• Why do you continue to bash SEVEN, another thinly veiled swipe at me. I’ve told everyone all along how great the food (and drink) scene in L.A. is compared to ours, and now, because you finally got off your ass and went somewhere, you’re suddenly an expert? Please. What it comes down to is this. You’re mean spirited, and I’m too soft. Anyone who reads us regularly can make that distinction.

  • ELV responds: We continue to “bash” SEVEN because it is a publicity machine (when it comes to our restaurant scene) thinly disguised as a cutting-edge alt weekly. When we read a critical word (or thoughtful analysis) coming off its pages, we’ll back off.

    As for “getting off my ass and going somewhere,” we’ll put our international and national restaurant travels up against any writer’s in Vegas….the difference being, we put our money where our mouth is (usually pay our own way)….instead of writing fluff in exchange for a plane ticket.

  • You continue to write for VEGAS, which pays you to do the same thing. That’s fine, of course, in your world, because you have the moral high ground. As to paying one’s own way, since you are a full time attorney, and can rely on an income real writers cannot, you are one-up on me there. I do take occasional sponsored trips, though I do pay my own way for my travels more often than not. But consider the following. Where’s your money come from?? THE LAW! Case closed.

  • ELV, are you a RICH lawyer??!! You (and your wallet) have been holding out on me. :)

  • Well, I fully believe Vegas has the capibility to play catch up on a swift level, and I think JC has the power to influence that.
    Vegas has a history of progression. Its a town all about build it, tear it down, rebuild it bigger and better. If the bean counters would start waking up and introduce new ideas into the F&B programs on the strip perhaps the whole vegas valley would evolve. Get your head out of the dark ages and quit money hoarding.
    Maybe even wake up SWS to wake up to stocking more small batch liqours instead of big box stuff. If Vegas is all about making money, its time to start thinking of better ways. Its a new generation of consumer. That when in vegas, they want to be reminded of the qualities of home, such as their food and alcohol choices.
    Maybe the big shots on the strip should start scouting regional cuisines in places like chicago, seattle, portland, new orleans, kansas, etc..

  • It bears noting here that this Bourbon Room joint is less of an essential bourbon drinking joint and more of a promotional vehicle for Rock of Ages. The play is coming in December to replace the blue men. Its primary function will be to let children of the 80′s rock out to Def Lepard as opposed to gents in white suits looking for a Chicago bourbon experience. From what I hear, as an 80′s bar, it is pretty fun.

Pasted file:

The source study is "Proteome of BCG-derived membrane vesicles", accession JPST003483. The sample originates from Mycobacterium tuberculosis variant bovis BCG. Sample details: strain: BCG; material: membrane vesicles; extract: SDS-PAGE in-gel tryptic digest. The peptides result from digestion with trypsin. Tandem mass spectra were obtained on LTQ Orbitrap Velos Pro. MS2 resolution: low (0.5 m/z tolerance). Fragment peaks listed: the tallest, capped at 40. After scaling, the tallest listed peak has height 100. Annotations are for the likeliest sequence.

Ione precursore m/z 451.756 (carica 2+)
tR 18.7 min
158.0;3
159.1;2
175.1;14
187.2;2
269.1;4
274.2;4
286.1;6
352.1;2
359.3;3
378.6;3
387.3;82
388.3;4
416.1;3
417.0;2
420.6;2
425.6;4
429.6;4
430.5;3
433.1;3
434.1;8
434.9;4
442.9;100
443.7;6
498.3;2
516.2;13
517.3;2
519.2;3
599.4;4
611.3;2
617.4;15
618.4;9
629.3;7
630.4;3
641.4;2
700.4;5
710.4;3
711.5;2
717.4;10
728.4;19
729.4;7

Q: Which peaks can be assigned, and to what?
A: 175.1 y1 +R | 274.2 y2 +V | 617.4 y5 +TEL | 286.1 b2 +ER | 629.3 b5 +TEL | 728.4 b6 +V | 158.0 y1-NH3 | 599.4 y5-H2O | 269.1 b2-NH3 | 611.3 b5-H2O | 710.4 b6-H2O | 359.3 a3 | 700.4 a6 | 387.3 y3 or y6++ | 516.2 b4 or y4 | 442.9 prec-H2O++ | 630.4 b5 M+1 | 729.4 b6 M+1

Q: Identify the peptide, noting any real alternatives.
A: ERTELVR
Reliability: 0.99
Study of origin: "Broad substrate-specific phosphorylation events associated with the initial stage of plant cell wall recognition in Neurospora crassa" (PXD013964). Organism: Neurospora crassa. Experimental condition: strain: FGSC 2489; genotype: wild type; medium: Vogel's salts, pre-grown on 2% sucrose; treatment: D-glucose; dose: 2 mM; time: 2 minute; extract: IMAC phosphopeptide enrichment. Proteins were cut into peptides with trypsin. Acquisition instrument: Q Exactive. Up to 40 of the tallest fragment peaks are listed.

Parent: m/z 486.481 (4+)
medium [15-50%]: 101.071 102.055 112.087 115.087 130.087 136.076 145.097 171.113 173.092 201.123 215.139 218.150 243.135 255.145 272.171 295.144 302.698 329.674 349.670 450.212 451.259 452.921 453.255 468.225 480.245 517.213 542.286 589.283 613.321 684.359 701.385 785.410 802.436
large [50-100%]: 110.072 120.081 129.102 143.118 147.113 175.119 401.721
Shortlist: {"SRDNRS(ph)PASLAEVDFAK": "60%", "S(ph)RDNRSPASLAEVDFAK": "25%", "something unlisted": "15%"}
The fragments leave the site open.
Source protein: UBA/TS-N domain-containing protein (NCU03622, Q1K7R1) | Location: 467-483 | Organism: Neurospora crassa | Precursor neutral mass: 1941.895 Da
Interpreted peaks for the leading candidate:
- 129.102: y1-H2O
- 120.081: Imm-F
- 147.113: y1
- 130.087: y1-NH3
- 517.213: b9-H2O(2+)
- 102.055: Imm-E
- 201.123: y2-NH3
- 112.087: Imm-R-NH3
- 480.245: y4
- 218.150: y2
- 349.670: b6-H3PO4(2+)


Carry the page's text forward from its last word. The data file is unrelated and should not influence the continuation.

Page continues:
• There are Chefs and restaurants in Las Vegas that can satisfy the tastes of persnickety critics like ELV and yours truly. Yet as I’ve come to learn over the many years I’ve travelled to Las Vegas in search of culinary enlightenment, the treasure at the end of the rainbow doesn’t consistently hold forth a pot o’gold.

    Of course, there are exceptions. Chef Brian Howard is doing amazing dishes at Comme Ca, and from what I witnessed in May he has the support of the Executives who manage the Cosmopolitan. (A standard other bankers in town could learn from).

    Chef Howard is crafting dishes on a level that is every bit as good as the top levels of other young Chefs in America in “hip” cities like Portland. (By the way, the Portland food scene is good, yet terribly over-hyped by many who haven’t eaten anything in the Rose City). Yet one has that bubbling feeling that someday soon Chef Howard will leave Las Vegas to find his culinary fortunes in another city….like, uh, Chicago.

  • Hey – you guys made the cover of today’s NY Times dining section – above the fold! Quit fighting!

  • I agree Portland food is terribly over hyped. Same menus for the last 5 years and most of it was inspired by places like Las Vegas. I only enjoy the mainstays like the Heathman and Bijou for breakfast. But its inspiring (good or bad) to see city blocks designated for apocalyptic carnival food dining, that is completely over priced (but its organic). And its interesting to see the park your bike and have a beer style tap houses.
    I just think that Vegas is in an interesting spot to throw unique twists and grow on what other cities are doing but wish they could really do. If that make sense.
    I’m still wanting a restaurant in LV to throw together the most amazing veal bone reduction poutine

  • What is unfortunate about the current Portland food scene, (an illness shared by other “trendy” food cities), is that in all the fury to be hip by vending bacon-glazed donuts out of a truck, some Chefs have forgotten that the most beautiful, native Oregon marionberry is growing on a vine just steps away.

  • Speaking of bacon… One of my friends ordered a flight of bourbon. It was served with a piece of bacon on a stick, along with a few nuggets of caramel popcorn.

    Actually, the bartender gave us all little bowls of caramel popcorn, and kept them nicely filled. We spent a decent about of time there.

    Should the “Bourbon Room” be judged like a fine dining restaurant? I don’t think so. It’s basically a casino bar, but a better than average one. Unless you don’t like 80s hair band music videos.